Belgian Dutch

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Belgian Dutch

Spoken in

BelgiumBelgium Belgium
speaker 7 million
Language codes
ISO 639 -1


ISO 639 -2 ( B ) dut ( T ) nld
ISO 639-3


Belgian Dutch comprises a number of language forms in Belgium that are spoken in the Flanders region and the bilingual Brussels-Capital region.

These include standard Belgian Dutch and several dialects as well as the so-called intermediate language (a transitional form between standard Dutch and the dialects).

Belgian Dutch is often called "Flemish" (Vlaams) , corresponding to the name " Flamen " (Vlamingen) for the Dutch- speaking inhabitants of Belgium. In the narrower linguistic sense, “Flemish” only refers to the two dialects West and East Flemish .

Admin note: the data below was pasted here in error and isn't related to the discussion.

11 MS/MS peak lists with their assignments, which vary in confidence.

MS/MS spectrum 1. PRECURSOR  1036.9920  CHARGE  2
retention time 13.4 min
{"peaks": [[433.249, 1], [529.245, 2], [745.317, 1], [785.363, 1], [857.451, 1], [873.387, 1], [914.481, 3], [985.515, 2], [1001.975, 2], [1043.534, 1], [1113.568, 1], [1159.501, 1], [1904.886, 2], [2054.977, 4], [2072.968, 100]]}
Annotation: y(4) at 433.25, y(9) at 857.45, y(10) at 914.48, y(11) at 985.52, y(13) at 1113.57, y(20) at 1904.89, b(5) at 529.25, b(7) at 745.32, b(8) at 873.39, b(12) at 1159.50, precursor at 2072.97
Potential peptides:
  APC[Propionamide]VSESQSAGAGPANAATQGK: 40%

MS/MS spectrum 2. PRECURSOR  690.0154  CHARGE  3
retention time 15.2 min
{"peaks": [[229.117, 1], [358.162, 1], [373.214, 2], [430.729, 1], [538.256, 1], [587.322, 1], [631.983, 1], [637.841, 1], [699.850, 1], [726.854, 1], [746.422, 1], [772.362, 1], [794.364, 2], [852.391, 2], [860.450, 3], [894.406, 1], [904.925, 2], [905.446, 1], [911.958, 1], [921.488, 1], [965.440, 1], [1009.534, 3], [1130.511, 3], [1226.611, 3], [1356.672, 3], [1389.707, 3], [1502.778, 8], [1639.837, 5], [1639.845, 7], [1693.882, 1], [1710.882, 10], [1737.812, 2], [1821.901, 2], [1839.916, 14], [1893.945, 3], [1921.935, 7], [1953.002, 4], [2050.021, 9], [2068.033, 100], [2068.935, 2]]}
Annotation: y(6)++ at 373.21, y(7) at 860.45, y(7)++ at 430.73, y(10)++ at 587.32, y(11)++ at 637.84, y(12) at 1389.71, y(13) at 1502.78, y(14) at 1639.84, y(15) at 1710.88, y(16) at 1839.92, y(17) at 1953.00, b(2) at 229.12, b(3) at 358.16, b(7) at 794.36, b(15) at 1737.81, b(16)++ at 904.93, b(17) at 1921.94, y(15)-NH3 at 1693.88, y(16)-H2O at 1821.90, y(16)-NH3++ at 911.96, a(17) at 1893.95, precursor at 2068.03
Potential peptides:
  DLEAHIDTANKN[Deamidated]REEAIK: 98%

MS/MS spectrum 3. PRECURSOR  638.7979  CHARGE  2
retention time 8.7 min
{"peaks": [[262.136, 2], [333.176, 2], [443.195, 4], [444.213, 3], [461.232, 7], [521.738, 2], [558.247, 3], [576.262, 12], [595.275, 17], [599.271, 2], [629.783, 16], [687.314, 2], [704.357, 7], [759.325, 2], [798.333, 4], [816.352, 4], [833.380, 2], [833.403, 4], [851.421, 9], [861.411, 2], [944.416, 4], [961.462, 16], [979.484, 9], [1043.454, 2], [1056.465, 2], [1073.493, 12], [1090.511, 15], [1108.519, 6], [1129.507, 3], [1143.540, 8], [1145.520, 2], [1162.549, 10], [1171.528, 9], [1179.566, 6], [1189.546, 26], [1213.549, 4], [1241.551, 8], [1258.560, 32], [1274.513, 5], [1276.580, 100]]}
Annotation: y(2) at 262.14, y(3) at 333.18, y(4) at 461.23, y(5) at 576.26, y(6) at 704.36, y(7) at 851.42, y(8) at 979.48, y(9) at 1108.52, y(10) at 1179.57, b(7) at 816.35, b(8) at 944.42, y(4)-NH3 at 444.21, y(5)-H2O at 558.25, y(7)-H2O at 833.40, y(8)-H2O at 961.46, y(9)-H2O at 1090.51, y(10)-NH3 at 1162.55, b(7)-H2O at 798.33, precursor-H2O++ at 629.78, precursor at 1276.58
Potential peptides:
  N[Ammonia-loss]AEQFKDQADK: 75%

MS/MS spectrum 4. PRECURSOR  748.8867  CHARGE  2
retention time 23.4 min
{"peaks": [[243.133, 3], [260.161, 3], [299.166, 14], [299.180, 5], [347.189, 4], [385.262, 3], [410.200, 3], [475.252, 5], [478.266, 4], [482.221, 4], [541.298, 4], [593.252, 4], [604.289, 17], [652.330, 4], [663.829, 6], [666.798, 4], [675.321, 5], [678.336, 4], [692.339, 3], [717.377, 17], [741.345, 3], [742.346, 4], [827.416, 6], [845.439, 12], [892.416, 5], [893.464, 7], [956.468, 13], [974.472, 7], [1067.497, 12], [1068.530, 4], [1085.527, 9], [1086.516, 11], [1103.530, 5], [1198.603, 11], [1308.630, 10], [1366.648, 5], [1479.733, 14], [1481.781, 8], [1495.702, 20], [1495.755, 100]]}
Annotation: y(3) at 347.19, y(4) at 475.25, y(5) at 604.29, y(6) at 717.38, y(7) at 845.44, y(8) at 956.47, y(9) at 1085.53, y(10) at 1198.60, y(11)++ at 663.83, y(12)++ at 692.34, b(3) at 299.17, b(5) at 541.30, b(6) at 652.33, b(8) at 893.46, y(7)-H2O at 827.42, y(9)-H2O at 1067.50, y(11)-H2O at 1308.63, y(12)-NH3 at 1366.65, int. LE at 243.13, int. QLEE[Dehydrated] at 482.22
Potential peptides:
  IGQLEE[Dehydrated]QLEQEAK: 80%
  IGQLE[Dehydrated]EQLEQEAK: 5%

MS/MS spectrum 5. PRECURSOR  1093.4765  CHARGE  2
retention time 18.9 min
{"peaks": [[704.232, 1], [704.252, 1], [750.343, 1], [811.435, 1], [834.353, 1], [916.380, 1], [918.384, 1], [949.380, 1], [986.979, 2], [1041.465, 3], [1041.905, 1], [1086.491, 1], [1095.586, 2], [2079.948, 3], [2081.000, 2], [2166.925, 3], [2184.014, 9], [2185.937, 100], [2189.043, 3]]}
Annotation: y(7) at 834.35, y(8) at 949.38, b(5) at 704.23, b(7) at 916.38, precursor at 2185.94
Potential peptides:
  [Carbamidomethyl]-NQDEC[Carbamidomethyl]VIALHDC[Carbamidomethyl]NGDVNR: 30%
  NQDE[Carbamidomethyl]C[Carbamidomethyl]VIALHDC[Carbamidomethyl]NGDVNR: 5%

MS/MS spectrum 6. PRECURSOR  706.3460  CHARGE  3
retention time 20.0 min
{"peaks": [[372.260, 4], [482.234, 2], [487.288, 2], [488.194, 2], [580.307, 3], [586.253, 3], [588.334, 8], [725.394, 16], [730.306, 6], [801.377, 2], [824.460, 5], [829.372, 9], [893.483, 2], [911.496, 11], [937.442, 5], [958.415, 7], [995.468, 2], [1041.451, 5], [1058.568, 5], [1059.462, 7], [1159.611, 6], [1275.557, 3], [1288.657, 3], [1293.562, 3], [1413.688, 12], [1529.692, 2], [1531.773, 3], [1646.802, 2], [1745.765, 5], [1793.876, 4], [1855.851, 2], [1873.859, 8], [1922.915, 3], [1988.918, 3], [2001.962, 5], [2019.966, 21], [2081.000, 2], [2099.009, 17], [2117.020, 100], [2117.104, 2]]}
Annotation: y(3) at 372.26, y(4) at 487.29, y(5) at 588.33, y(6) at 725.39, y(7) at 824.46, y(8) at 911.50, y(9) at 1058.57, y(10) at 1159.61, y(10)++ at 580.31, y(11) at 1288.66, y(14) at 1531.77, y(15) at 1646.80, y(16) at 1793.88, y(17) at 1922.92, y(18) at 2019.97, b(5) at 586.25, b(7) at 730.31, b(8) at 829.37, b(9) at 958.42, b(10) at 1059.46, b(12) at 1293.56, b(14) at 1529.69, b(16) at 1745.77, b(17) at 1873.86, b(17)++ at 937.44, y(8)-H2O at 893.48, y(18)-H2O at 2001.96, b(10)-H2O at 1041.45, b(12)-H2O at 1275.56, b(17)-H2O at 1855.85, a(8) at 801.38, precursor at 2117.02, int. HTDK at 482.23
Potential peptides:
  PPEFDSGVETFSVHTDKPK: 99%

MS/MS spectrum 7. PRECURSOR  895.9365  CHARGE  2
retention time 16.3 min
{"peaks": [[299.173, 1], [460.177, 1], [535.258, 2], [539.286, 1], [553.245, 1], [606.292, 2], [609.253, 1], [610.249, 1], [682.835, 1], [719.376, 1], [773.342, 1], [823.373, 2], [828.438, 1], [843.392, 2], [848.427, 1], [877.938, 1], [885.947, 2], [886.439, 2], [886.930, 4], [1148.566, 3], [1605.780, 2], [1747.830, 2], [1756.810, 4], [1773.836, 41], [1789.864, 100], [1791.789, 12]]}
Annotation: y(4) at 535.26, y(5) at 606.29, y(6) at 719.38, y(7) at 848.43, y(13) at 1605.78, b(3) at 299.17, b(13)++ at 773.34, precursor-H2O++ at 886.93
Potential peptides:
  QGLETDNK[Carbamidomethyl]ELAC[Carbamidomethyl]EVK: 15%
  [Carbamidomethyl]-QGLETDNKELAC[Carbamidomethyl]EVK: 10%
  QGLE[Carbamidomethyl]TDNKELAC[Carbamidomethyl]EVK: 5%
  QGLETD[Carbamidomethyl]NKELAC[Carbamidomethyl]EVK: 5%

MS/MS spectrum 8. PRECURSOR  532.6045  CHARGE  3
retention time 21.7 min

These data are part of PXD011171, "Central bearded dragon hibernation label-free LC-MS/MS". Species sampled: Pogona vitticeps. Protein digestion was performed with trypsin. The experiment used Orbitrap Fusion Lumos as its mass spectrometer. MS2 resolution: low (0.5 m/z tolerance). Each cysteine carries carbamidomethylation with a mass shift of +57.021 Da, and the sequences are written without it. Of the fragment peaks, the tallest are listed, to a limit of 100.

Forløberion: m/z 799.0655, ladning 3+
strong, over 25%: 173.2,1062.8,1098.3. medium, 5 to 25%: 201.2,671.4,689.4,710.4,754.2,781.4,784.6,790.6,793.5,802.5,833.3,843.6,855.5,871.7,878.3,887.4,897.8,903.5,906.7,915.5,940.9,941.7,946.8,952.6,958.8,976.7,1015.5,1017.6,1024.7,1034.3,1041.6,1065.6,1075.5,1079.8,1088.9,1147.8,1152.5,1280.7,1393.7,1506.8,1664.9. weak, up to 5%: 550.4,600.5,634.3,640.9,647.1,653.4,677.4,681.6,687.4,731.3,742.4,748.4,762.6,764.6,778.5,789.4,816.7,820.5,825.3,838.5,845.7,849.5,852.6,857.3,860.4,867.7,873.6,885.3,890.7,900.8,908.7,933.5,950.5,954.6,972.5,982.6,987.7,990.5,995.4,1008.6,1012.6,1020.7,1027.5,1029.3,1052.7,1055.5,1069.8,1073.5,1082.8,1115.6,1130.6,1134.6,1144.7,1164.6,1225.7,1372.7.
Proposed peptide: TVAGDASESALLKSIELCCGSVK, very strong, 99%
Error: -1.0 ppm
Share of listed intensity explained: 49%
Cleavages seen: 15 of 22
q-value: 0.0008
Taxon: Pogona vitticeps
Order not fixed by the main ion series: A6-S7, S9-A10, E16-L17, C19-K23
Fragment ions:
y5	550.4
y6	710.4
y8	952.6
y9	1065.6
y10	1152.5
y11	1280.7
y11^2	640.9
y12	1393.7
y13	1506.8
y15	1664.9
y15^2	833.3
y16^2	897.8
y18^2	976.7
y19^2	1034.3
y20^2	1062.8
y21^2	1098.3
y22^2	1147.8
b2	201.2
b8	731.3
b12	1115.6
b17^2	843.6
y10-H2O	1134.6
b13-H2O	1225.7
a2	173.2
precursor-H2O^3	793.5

Division according to Willemyns

The linguist Roland Willemyns from the Free University of Brussels distinguishes five forms of language in Dutch Belgium, albeit with flowing transitions:

  • Basic dialect: A “pure”, primary local or regional dialect in the north of Belgium is not restricted to rural areas and private occasions. The vast majority of Dutch-speaking Belgians can speak a basic dialect without always using it.
  • Traffic dialect : A traffic dialect is a balancing dialect that is consciously adapted to the standard language. Words from the standard language are sometimes included. Dialect speakers with insufficient command of the standard language (e.g. people with little schooling) use this form of language to communicate with those who do not understand the local dialect .
  • Regional colloquial language: The regional colloquial language, not to be confused with the Regiolect in the Netherlands, is a mixture of standard language and dialect. It is spoken in supraregional communication, the urban middle class and people with higher education in family situations.